Slide 40 of 127
We may all be working on the EASY part of a bigger and harder problem.
Bush, Engelbart, Nelson: all were concerned first with helping us find the ideas we need.
But what if we cannot read what we know me must read? I read a lot. Most of us do. But let me be honest: there are many, many books that I really ought to have read. I haven't read them. It's embarrassing.
I haven't read all of Shakespeare. I haven't read War and Peace. I haven't read Milton, or Spenser, or Boswell's Life of Johnson. Or Johnson.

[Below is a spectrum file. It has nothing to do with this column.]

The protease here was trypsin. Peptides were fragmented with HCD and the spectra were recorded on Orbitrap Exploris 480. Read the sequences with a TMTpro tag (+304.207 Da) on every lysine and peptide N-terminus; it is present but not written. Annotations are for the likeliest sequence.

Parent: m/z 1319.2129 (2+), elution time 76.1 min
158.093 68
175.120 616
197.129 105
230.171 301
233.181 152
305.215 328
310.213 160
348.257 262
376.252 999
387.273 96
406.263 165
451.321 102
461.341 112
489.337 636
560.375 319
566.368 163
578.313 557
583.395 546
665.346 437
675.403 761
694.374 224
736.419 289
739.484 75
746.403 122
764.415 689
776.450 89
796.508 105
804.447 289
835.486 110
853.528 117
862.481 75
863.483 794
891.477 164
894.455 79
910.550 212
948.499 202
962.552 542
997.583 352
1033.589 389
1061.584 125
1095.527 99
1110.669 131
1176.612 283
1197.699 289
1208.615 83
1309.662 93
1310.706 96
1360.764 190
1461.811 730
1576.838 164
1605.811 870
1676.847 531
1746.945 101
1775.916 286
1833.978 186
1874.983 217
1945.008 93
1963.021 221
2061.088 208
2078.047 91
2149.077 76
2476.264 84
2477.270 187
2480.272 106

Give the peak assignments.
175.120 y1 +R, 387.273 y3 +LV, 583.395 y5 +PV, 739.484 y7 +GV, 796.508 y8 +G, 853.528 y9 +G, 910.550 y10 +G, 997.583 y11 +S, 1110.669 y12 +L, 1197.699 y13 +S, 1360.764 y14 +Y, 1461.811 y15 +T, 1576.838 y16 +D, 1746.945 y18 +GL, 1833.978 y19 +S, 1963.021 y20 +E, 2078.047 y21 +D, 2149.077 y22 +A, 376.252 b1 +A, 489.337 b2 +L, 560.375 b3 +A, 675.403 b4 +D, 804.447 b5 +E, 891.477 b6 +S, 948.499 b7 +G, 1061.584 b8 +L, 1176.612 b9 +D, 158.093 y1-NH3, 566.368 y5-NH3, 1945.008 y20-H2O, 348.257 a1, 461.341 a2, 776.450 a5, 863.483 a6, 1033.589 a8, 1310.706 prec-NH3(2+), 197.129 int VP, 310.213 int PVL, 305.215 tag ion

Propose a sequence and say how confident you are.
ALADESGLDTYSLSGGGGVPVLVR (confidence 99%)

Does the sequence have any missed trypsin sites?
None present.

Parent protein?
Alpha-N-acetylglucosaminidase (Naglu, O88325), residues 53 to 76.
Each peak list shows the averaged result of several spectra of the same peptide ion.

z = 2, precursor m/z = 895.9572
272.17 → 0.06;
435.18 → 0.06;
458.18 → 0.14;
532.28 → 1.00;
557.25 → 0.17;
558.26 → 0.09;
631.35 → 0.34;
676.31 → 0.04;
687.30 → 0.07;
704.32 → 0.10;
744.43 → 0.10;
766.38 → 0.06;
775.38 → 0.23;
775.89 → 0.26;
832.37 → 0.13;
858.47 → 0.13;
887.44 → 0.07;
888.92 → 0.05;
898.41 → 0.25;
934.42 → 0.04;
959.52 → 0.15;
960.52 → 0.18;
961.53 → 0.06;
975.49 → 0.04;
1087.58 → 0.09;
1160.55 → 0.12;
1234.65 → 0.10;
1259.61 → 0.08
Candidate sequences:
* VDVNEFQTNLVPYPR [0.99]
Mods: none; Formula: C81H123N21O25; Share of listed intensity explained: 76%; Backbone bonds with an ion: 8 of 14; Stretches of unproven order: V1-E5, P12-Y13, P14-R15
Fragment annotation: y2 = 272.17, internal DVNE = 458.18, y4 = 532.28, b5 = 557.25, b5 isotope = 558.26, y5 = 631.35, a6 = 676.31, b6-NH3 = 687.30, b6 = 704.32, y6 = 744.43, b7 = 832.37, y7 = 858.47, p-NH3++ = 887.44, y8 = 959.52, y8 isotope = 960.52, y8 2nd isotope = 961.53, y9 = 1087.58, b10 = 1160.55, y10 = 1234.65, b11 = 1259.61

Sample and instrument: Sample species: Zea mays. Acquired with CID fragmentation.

I haven't read Nietzsche, or Rilke, or Goethe, or Racine, or Isaac Bashevis Singer. I've read little Derrida, no Llosa, no Pynchon, no Bellow, no DeLillo, no Gass. I've missed Das Kapital and Tale of Genji and the Talmud. I could go on...
We each hold this guilt, I suspect, this dirty secret. Pretending it's not a problem won't solve it. We need more than access to live up to our ideals.
In the end, it's not enough to interlink our literature. We need to create something newer and better.